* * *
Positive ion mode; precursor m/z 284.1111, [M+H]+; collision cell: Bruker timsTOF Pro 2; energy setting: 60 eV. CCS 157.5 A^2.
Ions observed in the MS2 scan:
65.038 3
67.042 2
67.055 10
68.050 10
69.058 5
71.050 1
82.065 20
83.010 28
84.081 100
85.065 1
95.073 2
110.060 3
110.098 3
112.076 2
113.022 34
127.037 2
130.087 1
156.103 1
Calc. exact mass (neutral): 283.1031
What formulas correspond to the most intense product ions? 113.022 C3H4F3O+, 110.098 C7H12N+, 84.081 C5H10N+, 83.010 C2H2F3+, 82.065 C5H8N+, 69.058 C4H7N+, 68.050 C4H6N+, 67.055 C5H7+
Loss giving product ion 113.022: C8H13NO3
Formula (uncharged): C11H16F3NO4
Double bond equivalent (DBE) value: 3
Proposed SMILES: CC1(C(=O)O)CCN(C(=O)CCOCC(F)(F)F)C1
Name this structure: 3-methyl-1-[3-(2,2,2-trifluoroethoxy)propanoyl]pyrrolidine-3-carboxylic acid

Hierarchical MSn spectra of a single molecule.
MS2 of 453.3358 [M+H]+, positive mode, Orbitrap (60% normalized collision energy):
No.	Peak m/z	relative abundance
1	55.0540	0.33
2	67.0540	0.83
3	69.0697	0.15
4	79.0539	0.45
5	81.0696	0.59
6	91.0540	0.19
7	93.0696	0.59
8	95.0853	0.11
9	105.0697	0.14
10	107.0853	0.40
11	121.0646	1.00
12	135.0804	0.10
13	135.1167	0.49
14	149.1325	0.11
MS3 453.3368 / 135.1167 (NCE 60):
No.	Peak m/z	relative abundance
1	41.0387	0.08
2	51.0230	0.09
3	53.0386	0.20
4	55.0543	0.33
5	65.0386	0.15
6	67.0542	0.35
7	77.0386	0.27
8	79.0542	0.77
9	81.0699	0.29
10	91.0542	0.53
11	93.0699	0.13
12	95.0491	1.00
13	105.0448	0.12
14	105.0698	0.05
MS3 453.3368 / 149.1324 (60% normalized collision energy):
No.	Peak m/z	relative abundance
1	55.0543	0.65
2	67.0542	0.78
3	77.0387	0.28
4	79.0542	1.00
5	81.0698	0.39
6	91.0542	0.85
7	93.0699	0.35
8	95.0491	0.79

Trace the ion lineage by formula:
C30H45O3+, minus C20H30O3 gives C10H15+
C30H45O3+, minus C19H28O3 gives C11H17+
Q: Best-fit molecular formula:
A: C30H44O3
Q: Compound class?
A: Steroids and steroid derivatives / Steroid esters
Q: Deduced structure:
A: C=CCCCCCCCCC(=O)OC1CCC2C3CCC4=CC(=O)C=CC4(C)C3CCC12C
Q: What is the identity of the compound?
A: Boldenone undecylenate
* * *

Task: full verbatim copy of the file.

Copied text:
Positive ion mode; precursor m/z 284.1111, [M+H]+; collision cell: Bruker timsTOF Pro 2; energy setting: 60 eV. CCS 157.5 A^2.
Ions observed in the MS2 scan:
65.038 3
67.042 2
67.055 10
68.050 10
69.058 5
71.050 1
82.065 20
83.010 28
84.081 100
85.065 1
95.073 2
110.060 3
110.098 3
112.076 2
113.022 34
127.037 2
130.087 1
156.103 1
Calc. exact mass (neutral): 283.1031
What formulas correspond to the most intense product ions? 113.022 C3H4F3O+, 110.098 C7H12N+, 84.081 C5H10N+, 83.010 C2H2F3+, 82.065 C5H8N+, 69.058 C4H7N+, 68.050 C4H6N+, 67.055 C5H7+
Loss giving product ion 113.022: C8H13NO3
Formula (uncharged): C11H16F3NO4
Double bond equivalent (DBE) value: 3
Proposed SMILES: CC1(C(=O)O)CCN(C(=O)CCOCC(F)(F)F)C1
Name this structure: 3-methyl-1-[3-(2,2,2-trifluoroethoxy)propanoyl]pyrrolidine-3-carboxylic acid

Hierarchical MSn spectra of a single molecule.
MS2 of 453.3358 [M+H]+, positive mode, Orbitrap (60% normalized collision energy):
No.	Peak m/z	relative abundance
1	55.0540	0.33
2	67.0540	0.83
3	69.0697	0.15
4	79.0539	0.45
5	81.0696	0.59
6	91.0540	0.19
7	93.0696	0.59
8	95.0853	0.11
9	105.0697	0.14
10	107.0853	0.40
11	121.0646	1.00
12	135.0804	0.10
13	135.1167	0.49
14	149.1325	0.11
MS3 453.3368 / 135.1167 (NCE 60):
No.	Peak m/z	relative abundance
1	41.0387	0.08
2	51.0230	0.09
3	53.0386	0.20
4	55.0543	0.33
5	65.0386	0.15
6	67.0542	0.35
7	77.0386	0.27
8	79.0542	0.77
9	81.0699	0.29
10	91.0542	0.53
11	93.0699	0.13
12	95.0491	1.00
13	105.0448	0.12
14	105.0698	0.05
MS3 453.3368 / 149.1324 (60% normalized collision energy):
No.	Peak m/z	relative abundance
1	55.0543	0.65
2	67.0542	0.78
3	77.0387	0.28
4	79.0542	1.00
5	81.0698	0.39
6	91.0542	0.85
7	93.0699	0.35
8	95.0491	0.79

Trace the ion lineage by formula:
C30H45O3+, minus C20H30O3 gives C10H15+
C30H45O3+, minus C19H28O3 gives C11H17+
Q: Best-fit molecular formula:
A: C30H44O3
Q: Compound class?
A: Steroids and steroid derivatives / Steroid esters
Q: Deduced structure:
A: C=CCCCCCCCCC(=O)OC1CCC2C3CCC4=CC(=O)C=CC4(C)C3CCC12C
Q: What is the identity of the compound?
A: Boldenone undecylenate